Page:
WHAT TO MAKE NEXT: Follow our amazing Dry Brine Turkey Recipe for an easy way to add more flavor to your turkey. This delicious blend of salt, pepper and herbs enhances flavor and creates the most juicy meat.
Cooking Turkey in the Convection Oven vs. Regular Oven
A convection oven works very similar to an air fryer. A fan circulates dry, hot air around the food and therefore cooks more evenly and quicker (25-30% faster) than a conventional oven. Additionally, a convection oven cooks the turkey at a lower temperature (325ºF) than a regular oven (350ºF). By circulating hot air around a whole turkey, it “sears” the outside shut and therefore locks in all the juices. For that reason, there is no need to keep basting a convection oven turkey. Besides circulating hot air, a convection oven also has an exhaust vent to eliminate moisture from the oven. This keeps the skin crisp. While a regular oven often creates hot spots (areas that are hotter than others within the oven) a convection oven circulates heat evenly – how wonderful to have your dark meat and white meat cook to moist perfection.. This makes it also possible to cook more than one dish at the same time.
Cooking Turkey in a Crockpot
It is also possible to cook a turkey in the slow cooker. Simply rinse, dry and season the fresh turkey. Then cook for 7-8 hours on low or 3-4 hours on high until the internal temperature is at least 165ºF in the breast and 170ºF in the thigh. Broil for 10 minutes to crisp up the skin and serve. For detailed instructions take a look at our Crockpot Thanksgiving Turkey recipe.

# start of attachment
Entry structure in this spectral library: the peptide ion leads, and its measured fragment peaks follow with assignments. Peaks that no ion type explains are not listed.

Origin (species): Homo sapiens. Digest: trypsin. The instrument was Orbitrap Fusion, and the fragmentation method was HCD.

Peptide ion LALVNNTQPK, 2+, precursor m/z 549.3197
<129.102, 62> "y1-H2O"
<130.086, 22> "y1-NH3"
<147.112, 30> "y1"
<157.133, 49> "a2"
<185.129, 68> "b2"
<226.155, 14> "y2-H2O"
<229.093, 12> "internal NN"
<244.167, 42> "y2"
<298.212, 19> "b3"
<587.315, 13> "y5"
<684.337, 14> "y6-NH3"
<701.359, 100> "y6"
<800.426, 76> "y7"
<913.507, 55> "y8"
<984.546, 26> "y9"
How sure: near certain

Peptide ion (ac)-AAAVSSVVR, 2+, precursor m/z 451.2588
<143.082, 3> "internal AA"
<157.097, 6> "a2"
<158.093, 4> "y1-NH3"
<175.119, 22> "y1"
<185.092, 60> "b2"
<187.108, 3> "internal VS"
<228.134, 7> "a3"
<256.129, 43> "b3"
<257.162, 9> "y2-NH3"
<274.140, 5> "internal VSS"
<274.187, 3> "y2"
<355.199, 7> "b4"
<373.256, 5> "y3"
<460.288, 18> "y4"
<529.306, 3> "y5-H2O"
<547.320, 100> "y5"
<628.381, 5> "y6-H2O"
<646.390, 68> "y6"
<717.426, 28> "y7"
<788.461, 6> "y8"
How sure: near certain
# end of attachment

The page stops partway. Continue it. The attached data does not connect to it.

Thanksgiving Menu Suggestions:
If you are still working on your Thanksgiving menu for this year, take a look at all these yummy recipes from our website. They are all tried and tested as well as easy to make and absolutely delicious!
- Convection Oven Turkey
- Crockpot Thanksgiving Turkey
- Dry Brine Turkey Recipe
- Turkey Injection Recipe
If you are hosting only a few people this holiday, try our Convection Oven Roast Chicken, instead of a turkey. It is juicy, tender, and delicious.
- Creamy Mashed Potatoes
- Air Fryer Baked Sweet Potatoes
- Air Fryer Carrots with Balsamic Glaze
- Air Fryer Green Beans
- Roasted Brussels Sprouts with Pecans
- Thanksgiving Fruit Salad
- Cornbread Muffins
- Spiked Apple Cider
- Thanksgiving Sangria
- Candy Corn Jello Shots
- Pumpkin Bar Recipe
- Pumpkin Pie Cupcakes
- Granny Smith Apple Pie
- Apple Crisp Without Oats
- Apple Pie Bars
- Candy Corn Sugar Cookies
How To Store
Refrigerate: To begin with, it is important to make sure your cooked turkey is completely cold before putting in the refrigerator. Transfer any leftover meat to an airtight container or ziploc bag and store in the fridge for up to 3 days. Turkey leftovers are great eaten cold or cooked into a new recipe.
Freeze: Leftover turkey meat can be frozen in a freezer safe container or freezer bag for up to 3 months.
Defrosting: Thaw in the refrigerator overnight.
Reheat: Reheat leftovers in the microwave, air fryer, oven or stovetop.